Anonymous said...

I don't know if this is a "rookie" mistake, or if this is an example of how he personally feels about women.

Time will tell. In the meantime, I hope people keep a close watch on him when he handles crimes against women.

Rage Judicata said...

But the one-sided outrage isn't exactly fair.

You must be new here, because that's how it goes.

Any one of these will get you bawled out by pissant ADA's:

1. Saying that some prosecutors hide or manufacture evidence, or look the other way when it's been proven time and time again that they do, or that they ignore good evidence while passing a case around instead of actually investigating the case to get the right guy;
2. Saying that a criminal defendant has rights;
3. Saying that any Democrat, or Lykos, did something right;
4. Saying that JBH was the same or similar to Rosenthal, even though it's fairly certain that nothing changed when JBH left and many of the exonerations we're seeing nowadays pre-dated Rosenthal, as did the constant references to Canadians and similar nonsense;
5. Any similar thing that intimates that the United States is governed by principles that many years ago were distilled into a written Constitution, and that it should apply equally and fairly to all citizens, and that the government should actually play by the rules...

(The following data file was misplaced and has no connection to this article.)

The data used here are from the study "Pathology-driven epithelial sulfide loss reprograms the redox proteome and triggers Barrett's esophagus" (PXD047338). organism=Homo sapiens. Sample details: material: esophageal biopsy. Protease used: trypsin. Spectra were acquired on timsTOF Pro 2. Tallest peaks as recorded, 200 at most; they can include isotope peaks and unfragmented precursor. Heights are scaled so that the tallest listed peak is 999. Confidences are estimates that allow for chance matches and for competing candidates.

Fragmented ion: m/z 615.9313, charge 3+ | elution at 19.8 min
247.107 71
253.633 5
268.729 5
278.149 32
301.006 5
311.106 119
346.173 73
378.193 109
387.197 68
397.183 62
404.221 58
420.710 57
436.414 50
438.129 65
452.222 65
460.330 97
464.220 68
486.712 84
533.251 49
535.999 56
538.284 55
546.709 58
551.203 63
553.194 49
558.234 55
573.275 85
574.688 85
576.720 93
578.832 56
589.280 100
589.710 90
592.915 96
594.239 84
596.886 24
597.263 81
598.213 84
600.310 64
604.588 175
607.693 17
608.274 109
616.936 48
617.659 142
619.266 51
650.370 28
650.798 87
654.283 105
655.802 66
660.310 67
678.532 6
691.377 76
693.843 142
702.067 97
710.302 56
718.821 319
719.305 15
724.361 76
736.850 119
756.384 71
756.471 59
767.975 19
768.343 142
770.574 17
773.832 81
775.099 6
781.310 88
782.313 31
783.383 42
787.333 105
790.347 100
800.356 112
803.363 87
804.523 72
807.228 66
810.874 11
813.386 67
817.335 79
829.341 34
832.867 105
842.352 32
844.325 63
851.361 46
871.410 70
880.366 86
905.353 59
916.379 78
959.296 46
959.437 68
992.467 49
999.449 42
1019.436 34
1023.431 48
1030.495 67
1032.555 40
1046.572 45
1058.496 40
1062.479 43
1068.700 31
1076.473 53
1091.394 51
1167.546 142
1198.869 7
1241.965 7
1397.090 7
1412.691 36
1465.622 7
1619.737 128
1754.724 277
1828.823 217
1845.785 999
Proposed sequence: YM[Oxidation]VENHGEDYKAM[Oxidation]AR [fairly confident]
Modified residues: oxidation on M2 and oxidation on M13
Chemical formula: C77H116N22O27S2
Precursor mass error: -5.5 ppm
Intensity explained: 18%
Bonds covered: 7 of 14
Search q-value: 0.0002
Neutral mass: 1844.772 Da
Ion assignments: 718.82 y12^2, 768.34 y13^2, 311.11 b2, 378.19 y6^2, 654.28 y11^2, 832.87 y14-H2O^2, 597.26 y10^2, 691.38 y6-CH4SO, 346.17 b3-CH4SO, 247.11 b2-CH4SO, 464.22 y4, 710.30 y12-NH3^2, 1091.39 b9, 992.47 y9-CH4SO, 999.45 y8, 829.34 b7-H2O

You get the idea.

leopard lady said...

Rage correction:
1. Rage is in fact a projecting pissant who chronically laments over her inconsequential station in life.
2. Lykos is a great politician and therefore has achieved that goal "right". The fact that she is a horrible administrator, attorney and human being does not detract from her uncanny ability to fool the electorate. Rage is incorrect that the ADA posters on this blog will bawl me out for saying Lykos did something right. But we'll just have to see.
3. Rage never knew JBH.
4. The balance of Rage's dribble is as significant as she is.

just another pissant ADA said...

Dear Rage:
No one can bitch slap Little Jimmy Leitner with any more rightness than Patsy.

Anonymous said...

Rage is a "she?" Now just who's "projecting?" BTW, that was a rhetorical question.

Anonymous said...

Rage is a "she?" Now just who's "projecting?" BTW, that was a rhetorical question.